At What Age Can I Retire?

Most of us look forward to our retirement; in fact, we can’t wait for that time to roll around! However, given how flexible employers have become in managing their personnel, many people approaching retirement age may be uncertain about how to transition into retirement. Even the most basic of questions — “At what age can I retire?” — will bring forth a variety of different answers.

When you can afford it

The simple answer is, you can retire whenever you have sufficient funds or unearned income to live on in a manner that is comfortable to you. Sports stars and other celebrities can retire in their 30s if they are wise enough with their money to ensure sufficient income for the remaining 50 years or more of their lives.

Or, if you begin saving money vigorously at a young age, you have a chance to put enough aside for retirement in your late 40s or early 50s. However, you will likely need to deny yourself many of life’s pleasures during the prime of your life. For most people, the trade-off is not worth it. Most people conclude that opportunities should be taken throughout the course of one’s lifetime, and not saved up for the end. If we should die unexpectedly at age 50, we will certainly have missed out.

Retire at full retirement age

A more realistic retirement age for the rest of us is “full retirement age” as defined by the U.S. Social Security Administration (SSA). This is the age at which U.S. taxpayers are eligible to receive full Social Security benefits. For Americans born in 1937 or earlier, that age is 65. If you were born in 1938 or later, full retirement age is indexed up month by month, to a maximum of age 67. If you will have no other source of income in retirement, you’ll probably have to work at least until full retirement age as defined here, so you won’t have an income gap between your paychecks and your Social Security benefits checks.

The SSA allows you to begin collecting benefits checks as early as age 62, but the amount of your check will be reduced by as much as 25 percent. This may be an option for you, especially if you have other sources of income.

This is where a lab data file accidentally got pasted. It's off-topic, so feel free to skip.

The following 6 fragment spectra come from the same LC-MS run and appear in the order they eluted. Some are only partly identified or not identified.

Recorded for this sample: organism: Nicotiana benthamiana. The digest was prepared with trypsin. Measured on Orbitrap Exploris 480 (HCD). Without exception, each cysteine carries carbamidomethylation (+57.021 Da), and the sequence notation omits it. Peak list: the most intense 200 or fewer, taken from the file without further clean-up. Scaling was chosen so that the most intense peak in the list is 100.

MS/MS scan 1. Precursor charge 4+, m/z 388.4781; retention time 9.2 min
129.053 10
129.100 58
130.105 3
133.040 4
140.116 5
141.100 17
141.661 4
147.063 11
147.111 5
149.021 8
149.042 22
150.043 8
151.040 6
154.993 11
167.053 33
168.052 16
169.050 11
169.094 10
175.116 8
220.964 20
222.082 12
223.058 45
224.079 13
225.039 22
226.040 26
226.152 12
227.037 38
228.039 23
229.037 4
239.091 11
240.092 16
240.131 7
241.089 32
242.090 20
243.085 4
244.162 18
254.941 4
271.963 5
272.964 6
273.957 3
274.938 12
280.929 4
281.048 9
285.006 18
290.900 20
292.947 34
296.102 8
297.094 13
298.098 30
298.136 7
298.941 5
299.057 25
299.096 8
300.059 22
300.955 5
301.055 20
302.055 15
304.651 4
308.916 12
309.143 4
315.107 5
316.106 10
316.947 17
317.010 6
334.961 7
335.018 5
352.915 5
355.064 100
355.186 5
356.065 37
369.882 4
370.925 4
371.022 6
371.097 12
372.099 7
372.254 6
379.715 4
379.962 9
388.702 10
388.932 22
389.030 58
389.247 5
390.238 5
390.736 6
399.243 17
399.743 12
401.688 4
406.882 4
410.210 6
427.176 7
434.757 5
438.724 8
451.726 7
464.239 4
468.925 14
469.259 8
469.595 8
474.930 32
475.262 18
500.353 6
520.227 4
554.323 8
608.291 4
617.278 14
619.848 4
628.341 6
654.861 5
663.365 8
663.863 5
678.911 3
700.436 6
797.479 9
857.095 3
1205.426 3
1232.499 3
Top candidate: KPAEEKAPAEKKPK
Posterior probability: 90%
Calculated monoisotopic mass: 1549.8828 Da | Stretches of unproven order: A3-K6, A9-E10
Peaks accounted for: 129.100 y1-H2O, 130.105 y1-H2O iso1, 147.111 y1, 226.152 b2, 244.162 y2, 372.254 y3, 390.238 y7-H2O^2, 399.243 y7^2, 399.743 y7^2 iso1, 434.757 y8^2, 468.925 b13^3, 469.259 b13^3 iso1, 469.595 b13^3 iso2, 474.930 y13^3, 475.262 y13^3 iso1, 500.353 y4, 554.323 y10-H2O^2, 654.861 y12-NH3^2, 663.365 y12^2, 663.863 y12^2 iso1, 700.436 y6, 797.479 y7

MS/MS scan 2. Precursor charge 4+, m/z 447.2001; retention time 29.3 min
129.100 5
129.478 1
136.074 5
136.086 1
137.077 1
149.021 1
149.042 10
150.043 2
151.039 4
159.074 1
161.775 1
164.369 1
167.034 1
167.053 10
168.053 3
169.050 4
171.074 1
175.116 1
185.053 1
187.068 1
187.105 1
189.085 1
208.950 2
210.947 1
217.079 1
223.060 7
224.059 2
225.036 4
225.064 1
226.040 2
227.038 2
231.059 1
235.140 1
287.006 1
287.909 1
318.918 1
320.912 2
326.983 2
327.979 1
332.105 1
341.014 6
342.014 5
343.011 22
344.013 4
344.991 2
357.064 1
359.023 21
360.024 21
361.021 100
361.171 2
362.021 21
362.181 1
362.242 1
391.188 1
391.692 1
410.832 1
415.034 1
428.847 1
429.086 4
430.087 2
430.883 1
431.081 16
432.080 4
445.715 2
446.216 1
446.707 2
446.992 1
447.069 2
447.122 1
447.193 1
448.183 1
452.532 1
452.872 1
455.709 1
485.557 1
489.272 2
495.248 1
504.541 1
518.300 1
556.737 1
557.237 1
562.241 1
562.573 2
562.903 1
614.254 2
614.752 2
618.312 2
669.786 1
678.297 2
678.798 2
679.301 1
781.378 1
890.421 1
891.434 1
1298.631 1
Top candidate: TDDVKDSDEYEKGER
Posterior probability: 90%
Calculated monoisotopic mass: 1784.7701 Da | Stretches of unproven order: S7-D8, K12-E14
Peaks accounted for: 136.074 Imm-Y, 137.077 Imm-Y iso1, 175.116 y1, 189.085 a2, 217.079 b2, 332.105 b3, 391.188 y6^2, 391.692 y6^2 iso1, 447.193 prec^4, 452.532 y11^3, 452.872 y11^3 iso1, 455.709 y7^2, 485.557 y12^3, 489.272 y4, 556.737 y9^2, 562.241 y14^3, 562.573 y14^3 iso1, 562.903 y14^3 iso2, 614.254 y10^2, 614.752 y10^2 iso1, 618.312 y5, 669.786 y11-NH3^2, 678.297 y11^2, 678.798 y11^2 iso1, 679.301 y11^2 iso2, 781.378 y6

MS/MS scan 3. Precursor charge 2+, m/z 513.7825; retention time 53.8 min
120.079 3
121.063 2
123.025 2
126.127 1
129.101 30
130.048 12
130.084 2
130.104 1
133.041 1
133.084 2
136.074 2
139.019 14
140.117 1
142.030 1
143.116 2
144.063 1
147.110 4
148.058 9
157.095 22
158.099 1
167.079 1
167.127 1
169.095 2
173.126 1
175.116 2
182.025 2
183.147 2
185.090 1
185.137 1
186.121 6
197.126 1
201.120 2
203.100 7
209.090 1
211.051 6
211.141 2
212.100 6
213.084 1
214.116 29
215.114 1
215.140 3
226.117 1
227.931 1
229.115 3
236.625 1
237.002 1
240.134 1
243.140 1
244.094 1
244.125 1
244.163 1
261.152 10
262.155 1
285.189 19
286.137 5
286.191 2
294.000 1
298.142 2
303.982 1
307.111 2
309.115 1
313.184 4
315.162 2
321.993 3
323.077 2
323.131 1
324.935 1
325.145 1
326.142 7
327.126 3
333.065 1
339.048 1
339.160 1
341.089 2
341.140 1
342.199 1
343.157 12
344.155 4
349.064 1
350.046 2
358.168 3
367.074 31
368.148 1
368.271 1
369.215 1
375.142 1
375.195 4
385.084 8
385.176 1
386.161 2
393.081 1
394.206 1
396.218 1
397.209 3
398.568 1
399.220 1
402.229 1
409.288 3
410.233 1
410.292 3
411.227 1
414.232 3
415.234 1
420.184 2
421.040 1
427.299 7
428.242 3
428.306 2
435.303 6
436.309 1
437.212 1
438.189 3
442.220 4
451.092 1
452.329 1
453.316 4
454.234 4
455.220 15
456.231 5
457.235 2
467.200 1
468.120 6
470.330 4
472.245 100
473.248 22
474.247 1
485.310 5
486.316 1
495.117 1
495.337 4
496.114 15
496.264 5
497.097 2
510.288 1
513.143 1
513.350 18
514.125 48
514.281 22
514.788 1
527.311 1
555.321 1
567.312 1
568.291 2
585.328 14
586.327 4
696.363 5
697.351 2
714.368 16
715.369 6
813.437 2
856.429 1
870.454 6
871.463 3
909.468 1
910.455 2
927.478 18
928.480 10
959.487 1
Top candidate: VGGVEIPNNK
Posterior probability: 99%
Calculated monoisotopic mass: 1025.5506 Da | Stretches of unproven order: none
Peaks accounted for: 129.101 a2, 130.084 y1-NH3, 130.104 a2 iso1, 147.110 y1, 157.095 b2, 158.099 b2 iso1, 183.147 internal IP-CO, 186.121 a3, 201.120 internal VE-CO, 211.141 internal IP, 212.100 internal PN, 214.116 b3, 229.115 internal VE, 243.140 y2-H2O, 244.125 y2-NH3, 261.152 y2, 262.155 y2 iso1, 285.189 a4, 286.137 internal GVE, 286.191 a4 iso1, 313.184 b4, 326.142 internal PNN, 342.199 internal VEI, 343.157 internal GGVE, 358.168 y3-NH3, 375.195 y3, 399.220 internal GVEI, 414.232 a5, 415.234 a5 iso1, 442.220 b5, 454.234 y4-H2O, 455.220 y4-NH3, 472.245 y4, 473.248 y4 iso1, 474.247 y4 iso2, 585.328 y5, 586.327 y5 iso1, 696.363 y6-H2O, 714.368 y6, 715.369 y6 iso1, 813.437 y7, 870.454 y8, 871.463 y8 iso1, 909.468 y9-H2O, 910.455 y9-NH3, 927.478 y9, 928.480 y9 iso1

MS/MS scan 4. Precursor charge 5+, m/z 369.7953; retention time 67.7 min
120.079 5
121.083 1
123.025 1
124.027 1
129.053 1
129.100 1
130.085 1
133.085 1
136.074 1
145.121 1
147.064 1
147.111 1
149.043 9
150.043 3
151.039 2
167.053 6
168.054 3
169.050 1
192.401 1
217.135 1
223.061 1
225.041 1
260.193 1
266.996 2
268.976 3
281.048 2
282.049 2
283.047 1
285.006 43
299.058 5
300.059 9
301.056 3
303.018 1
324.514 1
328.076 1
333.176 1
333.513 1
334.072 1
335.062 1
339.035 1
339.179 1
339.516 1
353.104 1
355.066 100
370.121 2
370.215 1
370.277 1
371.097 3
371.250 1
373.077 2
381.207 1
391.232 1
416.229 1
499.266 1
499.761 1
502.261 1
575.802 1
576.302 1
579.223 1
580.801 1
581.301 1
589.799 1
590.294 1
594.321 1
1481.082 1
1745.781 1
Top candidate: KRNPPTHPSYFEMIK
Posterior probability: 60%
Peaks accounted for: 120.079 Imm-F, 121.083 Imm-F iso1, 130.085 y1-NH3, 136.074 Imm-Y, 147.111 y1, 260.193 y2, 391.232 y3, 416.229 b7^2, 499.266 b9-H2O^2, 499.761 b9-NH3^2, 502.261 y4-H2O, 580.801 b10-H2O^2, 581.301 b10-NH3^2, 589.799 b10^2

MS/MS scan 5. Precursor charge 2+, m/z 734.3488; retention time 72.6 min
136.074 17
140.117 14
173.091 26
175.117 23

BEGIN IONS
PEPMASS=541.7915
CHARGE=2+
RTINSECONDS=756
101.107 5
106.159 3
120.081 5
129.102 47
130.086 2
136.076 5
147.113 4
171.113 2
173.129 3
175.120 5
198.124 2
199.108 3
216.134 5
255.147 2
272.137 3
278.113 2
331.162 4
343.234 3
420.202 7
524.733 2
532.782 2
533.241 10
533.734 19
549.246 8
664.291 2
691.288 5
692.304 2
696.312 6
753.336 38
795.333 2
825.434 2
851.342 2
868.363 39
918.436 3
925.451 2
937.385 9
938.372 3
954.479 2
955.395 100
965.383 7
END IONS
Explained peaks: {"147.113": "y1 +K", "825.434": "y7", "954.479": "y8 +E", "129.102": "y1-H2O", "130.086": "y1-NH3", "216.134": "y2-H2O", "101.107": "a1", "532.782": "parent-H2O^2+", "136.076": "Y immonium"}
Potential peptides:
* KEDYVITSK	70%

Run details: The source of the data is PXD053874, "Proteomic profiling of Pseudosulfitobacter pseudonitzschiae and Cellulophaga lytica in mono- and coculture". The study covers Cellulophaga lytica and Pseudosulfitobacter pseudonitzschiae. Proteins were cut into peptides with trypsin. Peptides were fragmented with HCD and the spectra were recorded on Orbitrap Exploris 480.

Health insurance a must in retirement

Another consideration is health insurance, especially if you work for a company that offers good health insurance benefits to employees but not to retired employees. Medicare — the U.S. government-sponsored health insurance program for elderly Americans — does not kick in until you turn 65. If you retire before that age and your company does not offer coverage to retirees, then you will have to find private medical insurance during the interim, which can be expensive.

You may have a few options; check with the personnel department at your place of employment. When you retire, you will mostly likely be eligible to continue coverage through your company through a plan called COBRA (Consolidated Omnibus Budget Reconciliation Act). Under this plan, you can stay enrolled in your company’s group policy for up to 18 months after retirement, but you pay the entire premium, plus a 2 percent administrative fee. You’ll certainly be paying more for your insurance during this period, but it will still be cheaper, through your company’s group plan, than if you were to purchase insurance as an individual.

So, there are many variables to consider in answering the question, At what age can I retire? If you are serious about early retirement, then start saving early, but don’t lead a life so Spartan that you can’t enjoy it in the meantime. If you have other means of income or an inheritance, you can still retire before “full retirement age” if you run the numbers and find that you can manage comfortably. However, if Social Security benefits and Medicare will be the bedrocks of your financial security in retirement, then you will likely have to work until at least age 65.

And that may not be such a bad thing. Many people who retire early find themselves bored, and just go right back to work again anyway!